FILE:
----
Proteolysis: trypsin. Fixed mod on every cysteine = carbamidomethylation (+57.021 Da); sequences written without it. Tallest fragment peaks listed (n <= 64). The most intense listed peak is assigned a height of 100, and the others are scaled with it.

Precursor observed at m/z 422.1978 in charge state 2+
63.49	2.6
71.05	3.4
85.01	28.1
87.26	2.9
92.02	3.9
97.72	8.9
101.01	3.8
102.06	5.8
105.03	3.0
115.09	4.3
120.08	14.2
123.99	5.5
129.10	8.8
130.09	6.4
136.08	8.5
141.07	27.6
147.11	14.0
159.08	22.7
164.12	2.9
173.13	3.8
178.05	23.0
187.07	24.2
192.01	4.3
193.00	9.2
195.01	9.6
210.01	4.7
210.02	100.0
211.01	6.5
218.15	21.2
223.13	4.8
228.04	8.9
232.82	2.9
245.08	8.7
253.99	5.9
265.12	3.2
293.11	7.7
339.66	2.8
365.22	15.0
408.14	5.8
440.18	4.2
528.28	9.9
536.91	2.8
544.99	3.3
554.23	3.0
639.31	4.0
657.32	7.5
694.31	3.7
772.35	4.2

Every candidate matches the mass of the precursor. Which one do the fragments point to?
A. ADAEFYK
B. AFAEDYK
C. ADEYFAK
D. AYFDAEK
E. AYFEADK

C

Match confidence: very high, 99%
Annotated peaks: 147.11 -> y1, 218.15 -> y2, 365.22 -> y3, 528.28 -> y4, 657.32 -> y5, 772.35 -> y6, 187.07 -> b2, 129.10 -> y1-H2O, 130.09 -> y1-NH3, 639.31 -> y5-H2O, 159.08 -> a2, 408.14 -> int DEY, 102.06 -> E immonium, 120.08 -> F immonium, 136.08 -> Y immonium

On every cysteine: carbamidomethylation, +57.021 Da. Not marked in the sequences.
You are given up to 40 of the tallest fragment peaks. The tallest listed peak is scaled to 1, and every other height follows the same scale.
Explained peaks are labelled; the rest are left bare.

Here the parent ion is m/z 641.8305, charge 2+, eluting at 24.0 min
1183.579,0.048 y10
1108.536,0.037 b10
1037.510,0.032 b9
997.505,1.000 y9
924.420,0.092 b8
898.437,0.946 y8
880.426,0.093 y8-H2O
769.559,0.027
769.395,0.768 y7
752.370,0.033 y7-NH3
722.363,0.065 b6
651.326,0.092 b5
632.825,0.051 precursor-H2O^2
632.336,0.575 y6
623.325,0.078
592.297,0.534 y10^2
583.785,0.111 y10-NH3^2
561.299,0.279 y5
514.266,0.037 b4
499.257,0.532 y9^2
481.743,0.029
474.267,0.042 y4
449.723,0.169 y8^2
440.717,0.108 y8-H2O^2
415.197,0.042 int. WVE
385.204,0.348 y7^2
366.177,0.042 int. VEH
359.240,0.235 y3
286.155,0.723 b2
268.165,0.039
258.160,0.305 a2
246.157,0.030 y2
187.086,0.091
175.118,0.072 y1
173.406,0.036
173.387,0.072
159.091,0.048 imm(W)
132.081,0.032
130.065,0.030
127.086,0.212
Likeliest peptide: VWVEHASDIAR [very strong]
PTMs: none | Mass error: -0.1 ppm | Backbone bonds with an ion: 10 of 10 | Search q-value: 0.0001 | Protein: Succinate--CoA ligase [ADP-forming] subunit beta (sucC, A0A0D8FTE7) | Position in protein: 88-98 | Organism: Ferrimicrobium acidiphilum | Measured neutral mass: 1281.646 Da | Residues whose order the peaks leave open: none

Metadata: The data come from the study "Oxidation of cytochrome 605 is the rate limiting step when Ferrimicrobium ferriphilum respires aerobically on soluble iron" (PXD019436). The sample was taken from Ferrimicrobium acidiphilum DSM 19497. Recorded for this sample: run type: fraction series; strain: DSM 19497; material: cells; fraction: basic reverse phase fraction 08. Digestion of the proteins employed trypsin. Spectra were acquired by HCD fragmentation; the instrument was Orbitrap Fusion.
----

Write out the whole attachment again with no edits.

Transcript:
Proteolysis: trypsin. Fixed mod on every cysteine = carbamidomethylation (+57.021 Da); sequences written without it. Tallest fragment peaks listed (n <= 64). The most intense listed peak is assigned a height of 100, and the others are scaled with it.

Precursor observed at m/z 422.1978 in charge state 2+
63.49	2.6
71.05	3.4
85.01	28.1
87.26	2.9
92.02	3.9
97.72	8.9
101.01	3.8
102.06	5.8
105.03	3.0
115.09	4.3
120.08	14.2
123.99	5.5
129.10	8.8
130.09	6.4
136.08	8.5
141.07	27.6
147.11	14.0
159.08	22.7
164.12	2.9
173.13	3.8
178.05	23.0
187.07	24.2
192.01	4.3
193.00	9.2
195.01	9.6
210.01	4.7
210.02	100.0
211.01	6.5
218.15	21.2
223.13	4.8
228.04	8.9
232.82	2.9
245.08	8.7
253.99	5.9
265.12	3.2
293.11	7.7
339.66	2.8
365.22	15.0
408.14	5.8
440.18	4.2
528.28	9.9
536.91	2.8
544.99	3.3
554.23	3.0
639.31	4.0
657.32	7.5
694.31	3.7
772.35	4.2

Every candidate matches the mass of the precursor. Which one do the fragments point to?
A. ADAEFYK
B. AFAEDYK
C. ADEYFAK
D. AYFDAEK
E. AYFEADK

C

Match confidence: very high, 99%
Annotated peaks: 147.11 -> y1, 218.15 -> y2, 365.22 -> y3, 528.28 -> y4, 657.32 -> y5, 772.35 -> y6, 187.07 -> b2, 129.10 -> y1-H2O, 130.09 -> y1-NH3, 639.31 -> y5-H2O, 159.08 -> a2, 408.14 -> int DEY, 102.06 -> E immonium, 120.08 -> F immonium, 136.08 -> Y immonium

On every cysteine: carbamidomethylation, +57.021 Da. Not marked in the sequences.
You are given up to 40 of the tallest fragment peaks. The tallest listed peak is scaled to 1, and every other height follows the same scale.
Explained peaks are labelled; the rest are left bare.

Here the parent ion is m/z 641.8305, charge 2+, eluting at 24.0 min
1183.579,0.048 y10
1108.536,0.037 b10
1037.510,0.032 b9
997.505,1.000 y9
924.420,0.092 b8
898.437,0.946 y8
880.426,0.093 y8-H2O
769.559,0.027
769.395,0.768 y7
752.370,0.033 y7-NH3
722.363,0.065 b6
651.326,0.092 b5
632.825,0.051 precursor-H2O^2
632.336,0.575 y6
623.325,0.078
592.297,0.534 y10^2
583.785,0.111 y10-NH3^2
561.299,0.279 y5
514.266,0.037 b4
499.257,0.532 y9^2
481.743,0.029
474.267,0.042 y4
449.723,0.169 y8^2
440.717,0.108 y8-H2O^2
415.197,0.042 int. WVE
385.204,0.348 y7^2
366.177,0.042 int. VEH
359.240,0.235 y3
286.155,0.723 b2
268.165,0.039
258.160,0.305 a2
246.157,0.030 y2
187.086,0.091
175.118,0.072 y1
173.406,0.036
173.387,0.072
159.091,0.048 imm(W)
132.081,0.032
130.065,0.030
127.086,0.212
Likeliest peptide: VWVEHASDIAR [very strong]
PTMs: none | Mass error: -0.1 ppm | Backbone bonds with an ion: 10 of 10 | Search q-value: 0.0001 | Protein: Succinate--CoA ligase [ADP-forming] subunit beta (sucC, A0A0D8FTE7) | Position in protein: 88-98 | Organism: Ferrimicrobium acidiphilum | Measured neutral mass: 1281.646 Da | Residues whose order the peaks leave open: none

Metadata: The data come from the study "Oxidation of cytochrome 605 is the rate limiting step when Ferrimicrobium ferriphilum respires aerobically on soluble iron" (PXD019436). The sample was taken from Ferrimicrobium acidiphilum DSM 19497. Recorded for this sample: run type: fraction series; strain: DSM 19497; material: cells; fraction: basic reverse phase fraction 08. Digestion of the proteins employed trypsin. Spectra were acquired by HCD fragmentation; the instrument was Orbitrap Fusion.